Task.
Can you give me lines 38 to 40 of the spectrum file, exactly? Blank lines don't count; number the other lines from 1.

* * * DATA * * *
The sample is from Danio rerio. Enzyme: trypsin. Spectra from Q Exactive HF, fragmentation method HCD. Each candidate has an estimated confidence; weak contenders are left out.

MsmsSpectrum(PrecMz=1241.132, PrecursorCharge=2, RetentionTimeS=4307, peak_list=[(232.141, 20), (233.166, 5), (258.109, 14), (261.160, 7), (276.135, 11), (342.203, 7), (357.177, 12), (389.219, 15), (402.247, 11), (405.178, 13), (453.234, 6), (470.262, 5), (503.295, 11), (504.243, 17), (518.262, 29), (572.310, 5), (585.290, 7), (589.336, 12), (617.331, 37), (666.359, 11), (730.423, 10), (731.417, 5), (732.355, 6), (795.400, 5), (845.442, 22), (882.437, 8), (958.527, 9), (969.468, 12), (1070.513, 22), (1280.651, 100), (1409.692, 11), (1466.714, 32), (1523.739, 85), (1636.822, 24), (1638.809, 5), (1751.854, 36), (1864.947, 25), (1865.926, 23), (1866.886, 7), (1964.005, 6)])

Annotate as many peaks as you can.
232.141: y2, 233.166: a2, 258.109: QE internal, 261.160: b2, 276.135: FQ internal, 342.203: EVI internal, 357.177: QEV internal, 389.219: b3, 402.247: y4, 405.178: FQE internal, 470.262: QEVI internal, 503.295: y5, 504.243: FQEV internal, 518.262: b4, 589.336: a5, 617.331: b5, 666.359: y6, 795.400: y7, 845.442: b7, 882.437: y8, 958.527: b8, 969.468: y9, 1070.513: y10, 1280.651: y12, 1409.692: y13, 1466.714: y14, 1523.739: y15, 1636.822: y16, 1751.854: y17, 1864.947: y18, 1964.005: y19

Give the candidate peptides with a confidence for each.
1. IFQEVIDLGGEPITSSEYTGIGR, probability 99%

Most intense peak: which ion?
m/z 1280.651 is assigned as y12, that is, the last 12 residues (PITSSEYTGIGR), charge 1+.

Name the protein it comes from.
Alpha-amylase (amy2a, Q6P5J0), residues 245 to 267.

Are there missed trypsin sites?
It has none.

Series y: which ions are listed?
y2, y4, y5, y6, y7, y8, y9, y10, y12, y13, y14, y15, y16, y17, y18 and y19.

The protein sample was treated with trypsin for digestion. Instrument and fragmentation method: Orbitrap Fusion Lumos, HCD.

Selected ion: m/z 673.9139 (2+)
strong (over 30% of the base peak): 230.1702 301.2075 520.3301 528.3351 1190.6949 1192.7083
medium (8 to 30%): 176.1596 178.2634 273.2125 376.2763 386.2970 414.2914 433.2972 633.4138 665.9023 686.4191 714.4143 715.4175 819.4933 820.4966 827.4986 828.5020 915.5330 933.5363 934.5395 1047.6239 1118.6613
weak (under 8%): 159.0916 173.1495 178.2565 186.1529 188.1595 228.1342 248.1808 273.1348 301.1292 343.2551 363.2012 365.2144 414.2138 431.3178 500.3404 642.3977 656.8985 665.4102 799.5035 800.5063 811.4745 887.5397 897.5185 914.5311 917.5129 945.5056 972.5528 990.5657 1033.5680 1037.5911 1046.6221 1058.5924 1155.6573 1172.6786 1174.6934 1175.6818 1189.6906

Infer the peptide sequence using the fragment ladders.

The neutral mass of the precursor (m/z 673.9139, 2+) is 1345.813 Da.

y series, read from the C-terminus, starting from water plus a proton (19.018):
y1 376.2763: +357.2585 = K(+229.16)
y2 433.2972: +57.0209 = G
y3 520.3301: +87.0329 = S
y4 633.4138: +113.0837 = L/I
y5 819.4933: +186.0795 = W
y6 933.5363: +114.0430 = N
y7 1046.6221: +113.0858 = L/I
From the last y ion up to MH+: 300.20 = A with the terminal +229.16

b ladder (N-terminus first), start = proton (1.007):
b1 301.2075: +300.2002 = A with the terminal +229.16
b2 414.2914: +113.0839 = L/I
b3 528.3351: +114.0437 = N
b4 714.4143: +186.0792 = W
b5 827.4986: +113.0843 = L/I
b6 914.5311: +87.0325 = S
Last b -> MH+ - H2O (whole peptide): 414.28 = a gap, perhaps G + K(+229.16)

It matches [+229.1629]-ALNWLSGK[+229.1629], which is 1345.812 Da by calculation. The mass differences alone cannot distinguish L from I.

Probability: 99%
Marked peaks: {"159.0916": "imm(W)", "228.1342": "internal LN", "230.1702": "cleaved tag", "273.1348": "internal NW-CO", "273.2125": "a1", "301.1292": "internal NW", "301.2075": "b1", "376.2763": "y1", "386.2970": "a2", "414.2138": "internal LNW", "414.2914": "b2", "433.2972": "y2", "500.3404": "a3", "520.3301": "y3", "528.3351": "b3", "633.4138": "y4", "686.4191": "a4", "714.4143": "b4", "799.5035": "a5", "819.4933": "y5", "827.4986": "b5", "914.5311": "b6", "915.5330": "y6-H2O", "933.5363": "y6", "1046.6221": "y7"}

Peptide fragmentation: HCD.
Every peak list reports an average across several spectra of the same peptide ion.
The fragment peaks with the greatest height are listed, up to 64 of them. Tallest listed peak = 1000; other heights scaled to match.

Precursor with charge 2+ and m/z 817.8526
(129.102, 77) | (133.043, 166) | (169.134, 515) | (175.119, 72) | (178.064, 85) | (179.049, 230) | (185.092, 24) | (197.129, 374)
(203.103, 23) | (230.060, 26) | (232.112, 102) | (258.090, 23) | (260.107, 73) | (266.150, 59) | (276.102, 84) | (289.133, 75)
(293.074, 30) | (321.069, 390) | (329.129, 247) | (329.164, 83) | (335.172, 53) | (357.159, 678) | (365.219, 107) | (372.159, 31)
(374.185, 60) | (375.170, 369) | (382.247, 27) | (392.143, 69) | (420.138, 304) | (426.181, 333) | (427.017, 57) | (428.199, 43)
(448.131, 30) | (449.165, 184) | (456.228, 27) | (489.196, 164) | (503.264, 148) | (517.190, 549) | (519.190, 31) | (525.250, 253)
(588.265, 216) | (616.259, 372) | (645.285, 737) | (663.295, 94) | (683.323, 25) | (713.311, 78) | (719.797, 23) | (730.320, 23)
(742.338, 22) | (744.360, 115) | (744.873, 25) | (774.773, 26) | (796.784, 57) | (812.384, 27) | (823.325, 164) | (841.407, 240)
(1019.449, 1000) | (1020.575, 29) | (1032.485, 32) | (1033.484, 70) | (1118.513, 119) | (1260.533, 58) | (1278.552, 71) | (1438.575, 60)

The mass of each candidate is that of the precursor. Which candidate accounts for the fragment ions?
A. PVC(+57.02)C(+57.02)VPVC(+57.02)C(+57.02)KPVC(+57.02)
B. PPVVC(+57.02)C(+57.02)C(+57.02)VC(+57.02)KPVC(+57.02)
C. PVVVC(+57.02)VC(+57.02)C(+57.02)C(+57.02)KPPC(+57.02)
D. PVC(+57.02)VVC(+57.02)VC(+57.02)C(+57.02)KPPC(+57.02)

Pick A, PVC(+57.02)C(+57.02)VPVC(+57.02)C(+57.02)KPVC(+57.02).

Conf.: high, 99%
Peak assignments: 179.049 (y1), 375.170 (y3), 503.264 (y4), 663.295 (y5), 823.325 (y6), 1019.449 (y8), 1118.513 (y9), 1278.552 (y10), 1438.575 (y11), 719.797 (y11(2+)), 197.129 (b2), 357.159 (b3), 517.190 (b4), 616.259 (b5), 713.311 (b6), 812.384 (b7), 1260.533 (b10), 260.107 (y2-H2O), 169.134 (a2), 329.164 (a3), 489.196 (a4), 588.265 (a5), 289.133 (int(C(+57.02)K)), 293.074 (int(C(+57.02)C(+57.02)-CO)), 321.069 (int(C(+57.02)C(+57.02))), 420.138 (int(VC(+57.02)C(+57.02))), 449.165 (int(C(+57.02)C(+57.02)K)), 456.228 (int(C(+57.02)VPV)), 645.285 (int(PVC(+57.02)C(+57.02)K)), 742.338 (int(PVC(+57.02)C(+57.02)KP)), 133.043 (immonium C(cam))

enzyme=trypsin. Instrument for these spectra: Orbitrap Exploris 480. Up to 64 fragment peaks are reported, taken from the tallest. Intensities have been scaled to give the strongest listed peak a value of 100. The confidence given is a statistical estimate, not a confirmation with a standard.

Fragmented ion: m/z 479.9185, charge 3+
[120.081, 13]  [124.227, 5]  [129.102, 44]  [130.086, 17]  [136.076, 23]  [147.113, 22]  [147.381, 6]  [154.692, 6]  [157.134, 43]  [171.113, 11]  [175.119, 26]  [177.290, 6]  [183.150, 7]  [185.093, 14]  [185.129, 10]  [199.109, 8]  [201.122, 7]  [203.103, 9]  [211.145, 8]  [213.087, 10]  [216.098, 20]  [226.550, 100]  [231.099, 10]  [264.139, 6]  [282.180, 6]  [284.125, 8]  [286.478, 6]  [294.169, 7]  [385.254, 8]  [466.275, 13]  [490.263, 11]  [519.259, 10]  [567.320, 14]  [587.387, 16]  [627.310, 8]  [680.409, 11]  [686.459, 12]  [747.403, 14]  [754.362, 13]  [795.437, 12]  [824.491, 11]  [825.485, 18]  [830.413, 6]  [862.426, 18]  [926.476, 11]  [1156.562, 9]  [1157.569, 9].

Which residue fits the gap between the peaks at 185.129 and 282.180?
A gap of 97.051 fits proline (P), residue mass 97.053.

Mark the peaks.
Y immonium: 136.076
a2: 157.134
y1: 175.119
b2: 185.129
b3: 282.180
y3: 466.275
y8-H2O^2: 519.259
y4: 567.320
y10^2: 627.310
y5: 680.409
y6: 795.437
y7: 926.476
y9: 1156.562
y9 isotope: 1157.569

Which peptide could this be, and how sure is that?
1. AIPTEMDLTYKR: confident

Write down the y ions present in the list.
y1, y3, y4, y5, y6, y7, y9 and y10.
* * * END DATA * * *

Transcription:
Last b -> MH+ - H2O (whole peptide): 414.28 = a gap, perhaps G + K(+229.16)

It matches [+229.1629]-ALNWLSGK[+229.1629], which is 1345.812 Da by calculation. The mass differences alone cannot distinguish L from I.

Probability: 99%